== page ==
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Re: Phoning home

On Sun, Feb 24, 2008 at 08:27:59PM -0600, Raphael Geissert wrote:
> > On Sun, Feb 24, 2008 at 07:44:53PM -0600, Raphael Geissert wrote:
> >> The problem I see here is that admin != user in all the situations.
> >> IMO it should ask, or at least warn, the user and not the admin.
> >> Because in the end is the user's privacy the one affected, not the
> >> administrator's.
> All it has to do is check if the user has already been warned and if
> not do it, of course only when the program is run.

You make it sound as if that's simple (it is) and good (it's not, IMO),
but I think it very much resembles having to click through a license for
every package you install.  One of the nice things about Debian is that
the user doesn't need to worry about such things: Debian makes sure
things are fine.

IMO a dialog asking me if I want to send information to upstream is
annoying.  Getting one for every program for every user makes Debian
significantly worse for our users.  Let's not go that way, please.

> If there's no easy way to do it then just for the sake of simplicity a
> patch rewriting the 'phoning home' function should be written.

In all cases, a patch disabling the "feature" would be acceptable.  If
it makes upstream really happy, I can live with an option to enable the
functionality.  But it must be disabled by default, and the user must
not be asked anything (unless perhaps they have a "low" debconf
treshold).  See also my comments to Thomas' e-mail below.

> IMHO that sounds more reasonable than letting the admin decide about the
> users privacy.

As a user, if you don't trust the admin, you shouldn't use the machine.
More specifically, you shouldn't give any data to a computer that you
don't trust the administrator with.  If the administrator turns such a
feature on, then that's the person who passes your information to
upstream.  They can do this anyway.  Annoying the user just confuses the
issue.  If the admin really wants to send out this information, and he's
evil, he can ask the question and ignore the answer.

In other words, asking the user doesn't add any security, but it does
add annoyance.

The solution (to the problem that the user doesn't know that the admin
violates his privacy) is to educate users that anything they do on a
machine can be seen and modified by the administrator.  Asking such
questions to users suggests otherwise, which is a bad idea in itself

The admin has full control over the machine, including all user data in
it.  Let's not pretend otherwise.

On Sun, Feb 24, 2008 at 05:40:42PM -0500, Thomas Bushnell BSG wrote:
> > they are also reluctant to override upstream's wishes without some
> > clear Debian policy statement to the effect that this is not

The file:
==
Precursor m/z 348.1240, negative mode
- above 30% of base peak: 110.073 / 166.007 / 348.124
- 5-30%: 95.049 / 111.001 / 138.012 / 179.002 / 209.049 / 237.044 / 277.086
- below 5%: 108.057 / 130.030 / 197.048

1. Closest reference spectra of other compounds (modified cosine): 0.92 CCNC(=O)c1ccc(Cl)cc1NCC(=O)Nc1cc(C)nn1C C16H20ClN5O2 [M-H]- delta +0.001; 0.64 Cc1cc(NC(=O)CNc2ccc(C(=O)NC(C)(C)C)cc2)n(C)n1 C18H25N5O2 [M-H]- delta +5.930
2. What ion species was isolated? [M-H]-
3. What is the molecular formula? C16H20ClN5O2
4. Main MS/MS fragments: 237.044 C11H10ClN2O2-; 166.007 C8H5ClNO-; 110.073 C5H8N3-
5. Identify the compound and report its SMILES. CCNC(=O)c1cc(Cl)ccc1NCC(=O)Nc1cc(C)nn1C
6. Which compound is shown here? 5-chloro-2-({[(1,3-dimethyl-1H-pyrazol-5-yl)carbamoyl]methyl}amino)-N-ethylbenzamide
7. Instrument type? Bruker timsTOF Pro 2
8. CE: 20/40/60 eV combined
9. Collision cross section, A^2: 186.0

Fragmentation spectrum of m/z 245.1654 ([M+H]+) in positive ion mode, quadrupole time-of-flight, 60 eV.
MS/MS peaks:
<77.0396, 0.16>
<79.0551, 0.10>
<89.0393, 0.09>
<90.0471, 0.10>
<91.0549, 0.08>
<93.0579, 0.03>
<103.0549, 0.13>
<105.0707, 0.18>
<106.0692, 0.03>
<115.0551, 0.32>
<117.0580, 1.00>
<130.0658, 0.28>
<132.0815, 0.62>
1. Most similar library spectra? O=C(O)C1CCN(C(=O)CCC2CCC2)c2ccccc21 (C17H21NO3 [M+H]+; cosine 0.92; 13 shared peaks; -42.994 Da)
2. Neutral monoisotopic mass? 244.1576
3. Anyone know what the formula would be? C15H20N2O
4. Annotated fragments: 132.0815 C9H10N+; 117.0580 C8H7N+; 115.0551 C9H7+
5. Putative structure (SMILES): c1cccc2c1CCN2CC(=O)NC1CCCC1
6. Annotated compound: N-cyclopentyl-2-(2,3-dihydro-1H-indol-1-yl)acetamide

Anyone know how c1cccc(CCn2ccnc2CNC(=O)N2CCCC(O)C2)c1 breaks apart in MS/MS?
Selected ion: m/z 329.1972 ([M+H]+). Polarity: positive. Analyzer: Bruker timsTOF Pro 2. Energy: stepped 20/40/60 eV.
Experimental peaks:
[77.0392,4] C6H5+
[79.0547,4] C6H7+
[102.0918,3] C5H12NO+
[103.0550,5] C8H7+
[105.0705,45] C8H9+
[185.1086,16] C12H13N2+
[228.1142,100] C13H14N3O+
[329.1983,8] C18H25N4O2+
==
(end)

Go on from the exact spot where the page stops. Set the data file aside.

> > permissible.
> I'm unclear about this "override upstream's wishes" part.  I have heard
> this kind of thing a number of times, and I strongly disagree with it.
> Debian is not a conduit for upstream packages to get conveniently
> compiled for Debian, is it?  It's a coherent system.  Debian maintainers
> have the job of making their packages DTRT, whether upstream does that
> or not, whether upstream agrees or not.

I fully agree.

> It sounds as if the maintainer is saying that upstream gets some kind of
> veto, which can only be overridden if there is a "clear Debian policy
> statement" on the point, and that is a mistaken and buggy approach.
> Upstream doesn't get a veto.

I don't think this was meant.  However:

> There are good social and technical reasons not to deviate from upstream
> without good reasons, but this is a good reason, whether there is a
> "clear policy" or not.

Upstream appearantly isn't so impressed by this reason.  For the
maintainer, it is socially a good thing to have some formal document to
point at; "this is how we do things in Debian" as opposed to "that's how
I personally prefer things to be done".

I share your feeling that some maintainers seem to not want to modify
upstream's work except to fix "real" bugs that upstream will want to fix
later.  I think that we should make clear that this is not the Right
Thing to do.  Debian is about making the best possible OS.  That
includes consistency.  If upstream's work is not consistent with the
rest, we modify it, whether upstream likes it or not.  The whole point
of free software is that we can do that.

However, good relations with upstream are valuable, and for that reason
it is good to formally write down some things, like "our software
doesn't by default connect to anything which isn't needed for it to
function, and doesn't by default send more than needed to any server".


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